In 1984, Orion Pictures released a Woody Allen film entitled "Broadway Danny Rose." Believing that part of the soundtrack (i.e., the song Agita) to "Broadway Danny Rose" infringed on the copyright to "Pepino," the original composers, Merrell and Allen, and their manager, George Brown, immediately began writing to CBS, Inc. to notify it of the alleged infringement, demanding that it initiate a lawsuit.[5]*1058 When CBS, Inc. failed to take any action, the composers sent correspondence dated January 3, 1985, stating that they were cancelling the conveyance of ownership rights to "Pepino" which had been assigned to CBS, Inc. by Unart in 1967. On January 24, 1985, the composers entered into a new publishing agreement with Wanessa[6] entitled "Songwriters Contract" which warranted that "Pepino" was an original work of Merrell and Allen and that the composers had complete power to enter into the agreement. The agreement also warranted that no adverse claims existed with regard to the musical composition.

In October 1985, Merrell, Allen and Brown instituted a lawsuit, based on copyright infringement, against Orion Pictures Corporation, Woody Allen, Jack Rollins, Charles H. Joffe, Jack Rollins & Charles H. Joffe Productions, Inc., Nick Apollo Forte, Vestron, Inc., Eric Pleskow, Versatility Music and Fan Records (the "Orion Defendants"). At the same time, the composers commenced a separate action in this court against CBS Songs, a division of CBS, Inc., alleging that they were damaged by the publisher/copyright owner's delay in commencing copyright infringement proceedings against the Orion defendants. Jurisdiction over this suit was based on 28 U.S.C. § 1332, diversity jurisdiction; however, because diversity was not complete as between all plaintiffs and all defendants, the action was dismissed by consent order on February 6, 1986.

In anticipation of the dismissal of the second federal action, the composers filed an identical suit in the Superior Court of New Jersey, Law Division, Bergen County, on January 21, 1986. The state action was dismissed on motion by defendant CBS Songs, a division of CBS, Inc., on June 25, 1986. As noted earlier, the state court found that CBS Songs was not a legal or beneficial owner of the "Pepino" copyright at the time of the alleged infringement. Since it lacked standing to sue, in the first instance, it could not be held liable to the composers for any damages which resulted from the alleged "delay."

On March 12, 1986, Brown, purporting to be President of Wanessa, sent a letter to Broadcast Music, Inc. ("BMI"), a major United States performing rights society, demanding that BMI amend its records to reflect that Wanessa is to receive whatever royalties BMI would have sent to the current record publisher for use of "Pepino." BMI complied. On March 25, 1986, Brown sent a letter to "All Sub-Publishers World-Wide," informing them that Wanessa had acquired the 50% interest in "Pepino" held by the Partnership and was currently the administrator of the copyright. Also, in March 1986, a second copyright infringement suit was instituted in this court against the Orion defendants, this time by Wanessa. On April 8, 1986, Allen, Merrell and Brown filed for copyright registration, claiming a copyright in the words and music (originally copyrighted) and new additional words to a work entitled "Pepino, The Italian Mouse." Finally, on May 27, 1986, Brown sent correspondence to the Canadian Music Reproduction Rights Agency, Ltd., a Canadian performing rights society, asserting the identical claim to royalties which had been made to BMI.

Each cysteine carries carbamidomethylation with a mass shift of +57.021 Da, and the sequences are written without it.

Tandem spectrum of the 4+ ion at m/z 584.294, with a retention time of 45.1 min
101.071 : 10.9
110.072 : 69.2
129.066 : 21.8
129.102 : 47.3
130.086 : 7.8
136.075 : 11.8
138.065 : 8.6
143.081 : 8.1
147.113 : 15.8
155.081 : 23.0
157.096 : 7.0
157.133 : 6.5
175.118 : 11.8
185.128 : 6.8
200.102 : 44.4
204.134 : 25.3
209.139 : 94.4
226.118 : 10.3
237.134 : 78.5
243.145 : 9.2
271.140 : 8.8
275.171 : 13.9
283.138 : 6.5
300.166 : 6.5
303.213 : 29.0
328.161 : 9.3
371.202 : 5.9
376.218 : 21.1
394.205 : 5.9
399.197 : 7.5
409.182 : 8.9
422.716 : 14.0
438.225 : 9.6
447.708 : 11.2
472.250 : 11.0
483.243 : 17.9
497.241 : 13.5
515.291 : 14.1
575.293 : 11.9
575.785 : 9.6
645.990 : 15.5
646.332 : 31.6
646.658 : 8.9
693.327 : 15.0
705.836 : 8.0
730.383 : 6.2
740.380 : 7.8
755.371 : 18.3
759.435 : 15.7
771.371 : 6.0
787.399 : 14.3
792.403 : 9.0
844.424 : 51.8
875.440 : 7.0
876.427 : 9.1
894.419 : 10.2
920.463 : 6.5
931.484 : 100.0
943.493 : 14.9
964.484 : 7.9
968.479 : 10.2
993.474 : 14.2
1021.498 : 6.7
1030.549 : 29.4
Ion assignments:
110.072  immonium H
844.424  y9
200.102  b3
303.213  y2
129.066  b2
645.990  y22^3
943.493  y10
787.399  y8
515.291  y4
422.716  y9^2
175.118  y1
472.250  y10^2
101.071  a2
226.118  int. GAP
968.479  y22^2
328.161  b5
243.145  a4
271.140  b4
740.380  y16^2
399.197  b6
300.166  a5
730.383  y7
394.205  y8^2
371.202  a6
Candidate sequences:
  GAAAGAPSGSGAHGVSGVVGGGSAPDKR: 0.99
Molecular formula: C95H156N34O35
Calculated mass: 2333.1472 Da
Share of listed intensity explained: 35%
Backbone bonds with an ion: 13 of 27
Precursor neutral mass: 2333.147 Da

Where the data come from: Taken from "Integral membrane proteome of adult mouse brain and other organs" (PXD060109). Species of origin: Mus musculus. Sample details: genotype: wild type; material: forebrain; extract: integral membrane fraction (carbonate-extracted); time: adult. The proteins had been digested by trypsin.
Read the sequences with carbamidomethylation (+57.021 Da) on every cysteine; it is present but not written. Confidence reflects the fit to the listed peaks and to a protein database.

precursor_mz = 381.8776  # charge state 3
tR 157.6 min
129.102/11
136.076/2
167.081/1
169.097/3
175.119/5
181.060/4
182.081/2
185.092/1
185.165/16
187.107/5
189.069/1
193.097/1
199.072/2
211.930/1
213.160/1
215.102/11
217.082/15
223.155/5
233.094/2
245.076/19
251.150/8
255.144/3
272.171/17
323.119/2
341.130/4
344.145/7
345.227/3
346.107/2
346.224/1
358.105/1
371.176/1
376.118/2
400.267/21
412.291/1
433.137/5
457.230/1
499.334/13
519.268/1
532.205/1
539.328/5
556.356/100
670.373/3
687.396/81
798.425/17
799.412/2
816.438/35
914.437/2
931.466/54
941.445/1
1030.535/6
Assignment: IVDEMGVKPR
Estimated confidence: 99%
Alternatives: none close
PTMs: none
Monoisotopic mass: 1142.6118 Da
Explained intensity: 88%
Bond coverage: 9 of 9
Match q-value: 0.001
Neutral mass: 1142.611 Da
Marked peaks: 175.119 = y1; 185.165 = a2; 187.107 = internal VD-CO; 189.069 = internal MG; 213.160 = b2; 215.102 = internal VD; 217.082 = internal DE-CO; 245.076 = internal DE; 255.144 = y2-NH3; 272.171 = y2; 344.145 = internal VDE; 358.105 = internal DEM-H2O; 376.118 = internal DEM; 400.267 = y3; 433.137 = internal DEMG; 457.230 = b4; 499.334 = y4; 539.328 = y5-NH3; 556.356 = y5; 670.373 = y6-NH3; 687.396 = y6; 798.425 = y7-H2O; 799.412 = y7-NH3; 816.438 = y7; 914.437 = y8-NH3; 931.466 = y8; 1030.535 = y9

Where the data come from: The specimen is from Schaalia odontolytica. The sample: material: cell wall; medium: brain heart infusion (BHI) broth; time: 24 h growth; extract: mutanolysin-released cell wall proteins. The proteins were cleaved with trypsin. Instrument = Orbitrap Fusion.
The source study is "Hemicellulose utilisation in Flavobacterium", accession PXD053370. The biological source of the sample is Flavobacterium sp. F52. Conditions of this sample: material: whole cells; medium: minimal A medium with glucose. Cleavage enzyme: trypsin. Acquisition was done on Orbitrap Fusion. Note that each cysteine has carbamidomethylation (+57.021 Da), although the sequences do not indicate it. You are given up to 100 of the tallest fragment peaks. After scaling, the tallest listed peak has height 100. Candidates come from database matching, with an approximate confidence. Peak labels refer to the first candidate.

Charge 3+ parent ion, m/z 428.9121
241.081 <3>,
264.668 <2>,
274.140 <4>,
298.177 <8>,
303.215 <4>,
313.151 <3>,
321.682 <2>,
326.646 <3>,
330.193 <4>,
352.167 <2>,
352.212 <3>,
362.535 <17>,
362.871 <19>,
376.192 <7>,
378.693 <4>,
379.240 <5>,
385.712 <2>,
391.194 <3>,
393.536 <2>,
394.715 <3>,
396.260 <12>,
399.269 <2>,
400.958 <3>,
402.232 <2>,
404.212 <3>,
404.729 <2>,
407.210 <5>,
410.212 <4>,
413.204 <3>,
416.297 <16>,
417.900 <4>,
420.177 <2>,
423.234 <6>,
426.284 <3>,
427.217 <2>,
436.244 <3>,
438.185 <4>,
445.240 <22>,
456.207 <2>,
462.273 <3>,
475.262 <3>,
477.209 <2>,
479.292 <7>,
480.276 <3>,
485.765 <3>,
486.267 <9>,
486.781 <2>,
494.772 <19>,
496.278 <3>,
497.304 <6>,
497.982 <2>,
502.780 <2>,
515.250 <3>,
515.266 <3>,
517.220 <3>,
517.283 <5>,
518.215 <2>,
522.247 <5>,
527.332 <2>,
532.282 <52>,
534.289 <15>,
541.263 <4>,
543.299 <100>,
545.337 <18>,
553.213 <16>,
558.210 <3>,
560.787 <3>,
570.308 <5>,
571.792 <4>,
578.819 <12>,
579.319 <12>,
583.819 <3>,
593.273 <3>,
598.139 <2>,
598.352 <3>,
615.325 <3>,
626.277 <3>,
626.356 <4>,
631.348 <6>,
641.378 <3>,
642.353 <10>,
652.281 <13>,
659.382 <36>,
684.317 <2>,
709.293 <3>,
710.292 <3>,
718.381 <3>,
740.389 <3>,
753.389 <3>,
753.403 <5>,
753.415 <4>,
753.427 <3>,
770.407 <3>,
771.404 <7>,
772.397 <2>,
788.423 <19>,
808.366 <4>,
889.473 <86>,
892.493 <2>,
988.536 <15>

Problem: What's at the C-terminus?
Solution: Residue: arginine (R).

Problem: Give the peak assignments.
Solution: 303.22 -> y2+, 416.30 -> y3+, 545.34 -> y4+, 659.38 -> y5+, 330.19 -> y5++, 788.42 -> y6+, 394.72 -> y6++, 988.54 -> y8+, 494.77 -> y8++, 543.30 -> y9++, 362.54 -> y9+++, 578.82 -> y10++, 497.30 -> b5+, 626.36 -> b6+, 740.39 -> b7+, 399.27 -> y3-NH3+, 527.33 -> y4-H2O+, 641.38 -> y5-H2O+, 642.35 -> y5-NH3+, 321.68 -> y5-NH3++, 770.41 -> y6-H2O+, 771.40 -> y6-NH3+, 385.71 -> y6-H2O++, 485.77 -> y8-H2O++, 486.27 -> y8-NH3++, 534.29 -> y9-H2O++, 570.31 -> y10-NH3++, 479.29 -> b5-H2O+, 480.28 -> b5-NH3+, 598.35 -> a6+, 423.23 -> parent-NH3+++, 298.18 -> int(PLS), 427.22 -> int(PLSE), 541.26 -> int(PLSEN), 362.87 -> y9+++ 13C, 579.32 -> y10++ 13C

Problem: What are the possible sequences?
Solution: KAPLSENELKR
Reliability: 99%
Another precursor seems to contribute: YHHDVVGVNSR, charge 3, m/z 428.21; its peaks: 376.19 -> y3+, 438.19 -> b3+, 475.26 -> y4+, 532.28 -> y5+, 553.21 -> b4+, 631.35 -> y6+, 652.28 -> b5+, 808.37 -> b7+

In May 1986, the Partnership, as a 50% copyright owner and the exclusive publisher of "Pepino," filed a motion to intervene in the first federal copyright infringement action instituted by the composers in this court against the Orion defendants (the October 1985 action). The composers opposed the motion to intervene. On July 3, 1986, before the motion was resolved, the Partnership commenced its own infringement action against the Orion defendants, and in the same suit asserted several pendent state law claims against the composers *1059 based on their attempt to cancel the copyright-publishing rights owned by the Partnership through the letters sent to CBS, Inc. Upon learning of the Wanessa action, the Partnership filed a motion to consolidate its July 1986 infringement suit, the March 1986 infringement suit and the October 1985 infringement suit commenced by the composers. Again, the composers opposed the motion.